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Cat Awake at Night – Lessening Nocturnal Activity

Cats are nocturnal and prefer to be awake at night, sleeping up to 16 hours a day. The most common complaint veterinarians get is: "the cat is keeping them awake during the night". There are several things you can do to help:

  • Keep your bedroom door at night to prevent the cat from coming into play.
  • During the daylight hours, engage your cat by playing games, placing a cat tree or tower next to a window, cat videos. It is important to rotate toys every few days to lessen boredom and loss of interest in a particular toy.
  • Provide your cat with its bed located away from your bedroom.
  • Before bedtime, play with your cat.
  • Many cat owners are woken by their cat early in the morning wanting food. Do not feed the cat first thing in the morning, but do it later in the morning and then give it several small meals throughout the day. Invest in a timed feeder, if you are not home during the day.
  • Ignore your cat's nighttime behavior. By giving your cat attention when it is behaving badly, you are rewarding the cat by giving it attention. Do NOT give in to your cat when it is behaving badly or that will only encourage your cat to continue the bad behavior.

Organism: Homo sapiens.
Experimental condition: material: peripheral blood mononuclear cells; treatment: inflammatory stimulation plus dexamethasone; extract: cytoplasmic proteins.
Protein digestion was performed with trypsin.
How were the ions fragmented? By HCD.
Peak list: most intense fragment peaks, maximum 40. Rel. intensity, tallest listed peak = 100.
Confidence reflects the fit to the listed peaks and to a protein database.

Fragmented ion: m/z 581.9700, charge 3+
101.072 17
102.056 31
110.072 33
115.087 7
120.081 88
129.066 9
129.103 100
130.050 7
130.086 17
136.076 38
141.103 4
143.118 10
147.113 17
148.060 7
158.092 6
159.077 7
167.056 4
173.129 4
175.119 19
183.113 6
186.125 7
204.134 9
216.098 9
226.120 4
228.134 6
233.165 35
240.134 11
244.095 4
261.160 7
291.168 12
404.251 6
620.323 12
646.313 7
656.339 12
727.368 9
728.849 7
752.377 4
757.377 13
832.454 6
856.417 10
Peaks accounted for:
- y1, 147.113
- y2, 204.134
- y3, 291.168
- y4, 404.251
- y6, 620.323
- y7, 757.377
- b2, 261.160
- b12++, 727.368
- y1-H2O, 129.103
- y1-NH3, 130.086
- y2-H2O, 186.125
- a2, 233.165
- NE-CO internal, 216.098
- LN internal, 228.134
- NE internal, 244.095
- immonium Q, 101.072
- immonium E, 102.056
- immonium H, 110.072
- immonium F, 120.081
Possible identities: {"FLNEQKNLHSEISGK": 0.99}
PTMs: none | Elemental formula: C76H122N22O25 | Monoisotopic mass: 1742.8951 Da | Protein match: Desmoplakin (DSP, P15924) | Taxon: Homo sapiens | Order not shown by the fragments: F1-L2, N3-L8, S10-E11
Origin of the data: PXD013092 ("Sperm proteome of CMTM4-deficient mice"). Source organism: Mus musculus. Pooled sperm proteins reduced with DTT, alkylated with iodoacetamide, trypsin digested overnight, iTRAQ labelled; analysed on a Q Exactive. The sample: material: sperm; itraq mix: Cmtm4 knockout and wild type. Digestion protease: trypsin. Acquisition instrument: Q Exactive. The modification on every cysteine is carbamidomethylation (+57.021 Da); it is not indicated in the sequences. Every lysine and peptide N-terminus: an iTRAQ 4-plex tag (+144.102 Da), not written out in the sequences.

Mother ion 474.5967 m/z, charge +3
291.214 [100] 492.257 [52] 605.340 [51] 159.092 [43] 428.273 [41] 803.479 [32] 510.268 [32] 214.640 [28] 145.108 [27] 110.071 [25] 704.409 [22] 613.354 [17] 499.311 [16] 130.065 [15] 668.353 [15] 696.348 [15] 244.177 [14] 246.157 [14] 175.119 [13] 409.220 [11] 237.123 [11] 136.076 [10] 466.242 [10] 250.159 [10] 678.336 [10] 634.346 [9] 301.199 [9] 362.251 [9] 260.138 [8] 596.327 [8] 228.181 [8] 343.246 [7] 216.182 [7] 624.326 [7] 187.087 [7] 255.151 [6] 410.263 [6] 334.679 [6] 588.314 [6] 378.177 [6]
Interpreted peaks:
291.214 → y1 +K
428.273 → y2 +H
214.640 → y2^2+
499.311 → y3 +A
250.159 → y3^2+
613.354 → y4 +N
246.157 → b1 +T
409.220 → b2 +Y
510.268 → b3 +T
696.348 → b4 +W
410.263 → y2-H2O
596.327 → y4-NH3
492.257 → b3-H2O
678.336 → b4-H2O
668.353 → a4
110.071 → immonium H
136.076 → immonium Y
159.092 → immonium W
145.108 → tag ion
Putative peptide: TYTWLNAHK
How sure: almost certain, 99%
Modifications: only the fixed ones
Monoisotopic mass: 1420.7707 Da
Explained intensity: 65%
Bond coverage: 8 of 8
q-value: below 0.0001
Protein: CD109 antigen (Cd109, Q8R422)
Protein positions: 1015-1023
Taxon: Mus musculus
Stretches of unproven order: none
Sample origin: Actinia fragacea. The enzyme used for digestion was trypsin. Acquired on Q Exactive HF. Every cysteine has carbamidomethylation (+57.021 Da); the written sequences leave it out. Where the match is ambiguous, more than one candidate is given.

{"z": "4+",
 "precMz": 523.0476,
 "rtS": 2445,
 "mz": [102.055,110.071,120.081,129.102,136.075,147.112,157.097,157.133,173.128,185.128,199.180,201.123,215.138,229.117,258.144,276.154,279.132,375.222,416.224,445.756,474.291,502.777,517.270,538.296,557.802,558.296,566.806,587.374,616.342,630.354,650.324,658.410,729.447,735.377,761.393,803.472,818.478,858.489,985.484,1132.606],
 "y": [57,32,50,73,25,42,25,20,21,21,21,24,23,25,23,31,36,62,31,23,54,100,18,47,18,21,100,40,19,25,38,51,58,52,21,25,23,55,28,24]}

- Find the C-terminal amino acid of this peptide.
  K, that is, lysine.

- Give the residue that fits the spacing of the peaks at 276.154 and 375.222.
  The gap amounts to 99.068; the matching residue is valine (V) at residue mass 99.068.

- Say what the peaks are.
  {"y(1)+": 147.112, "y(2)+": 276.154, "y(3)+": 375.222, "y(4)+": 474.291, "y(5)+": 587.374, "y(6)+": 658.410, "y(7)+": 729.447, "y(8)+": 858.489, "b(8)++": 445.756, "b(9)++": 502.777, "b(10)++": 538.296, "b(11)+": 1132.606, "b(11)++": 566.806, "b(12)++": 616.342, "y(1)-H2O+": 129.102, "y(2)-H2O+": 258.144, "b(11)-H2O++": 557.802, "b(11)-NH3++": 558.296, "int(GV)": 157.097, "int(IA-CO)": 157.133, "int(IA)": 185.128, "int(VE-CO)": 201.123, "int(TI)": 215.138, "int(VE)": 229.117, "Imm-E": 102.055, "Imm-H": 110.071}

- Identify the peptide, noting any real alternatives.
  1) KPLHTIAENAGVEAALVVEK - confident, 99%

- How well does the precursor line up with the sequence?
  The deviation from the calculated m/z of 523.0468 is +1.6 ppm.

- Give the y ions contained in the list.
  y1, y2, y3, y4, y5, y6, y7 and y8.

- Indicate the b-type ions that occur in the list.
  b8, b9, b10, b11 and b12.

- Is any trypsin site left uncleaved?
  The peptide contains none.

• Consider using a correction for a cat that starts to meow during the night. Using an air can (similar to what you use to blast dirt off your computer keyboard) or water spray bottle or tossing an empty soda can that has a few coins in it. These abrupt corrections can startle your cat and reduce or stop the behavior. Do NOT let the cat know you are the one responsible for the correction.
  • If you have tried everything, and the problem is serious enough that no one is getting any sleep at night, consult your veterinarian regarding any medications that can get your cat back on a more appropriate sleep/wake cycle. However, we strongly recommend behavior modification utilizing the above suggestions rather than resorting to any behavioral modification medication.

 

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PLEASE NOTE:     Pelaqita Persians provides the feline information on this site as a service to the public. Pelaqita Persians does not warrant or assume any legal liability or responsibility for the accuracy, completeness, or usefulness of any information, or product. Diagnosis and treatment of specific conditions should ALWAYS be in consultation with one's own veterinarian. Pelaqita Persians', and Susan and/or John MacArthur, disclaim all warranties and liability related to the veterinary advice and information provided on this site.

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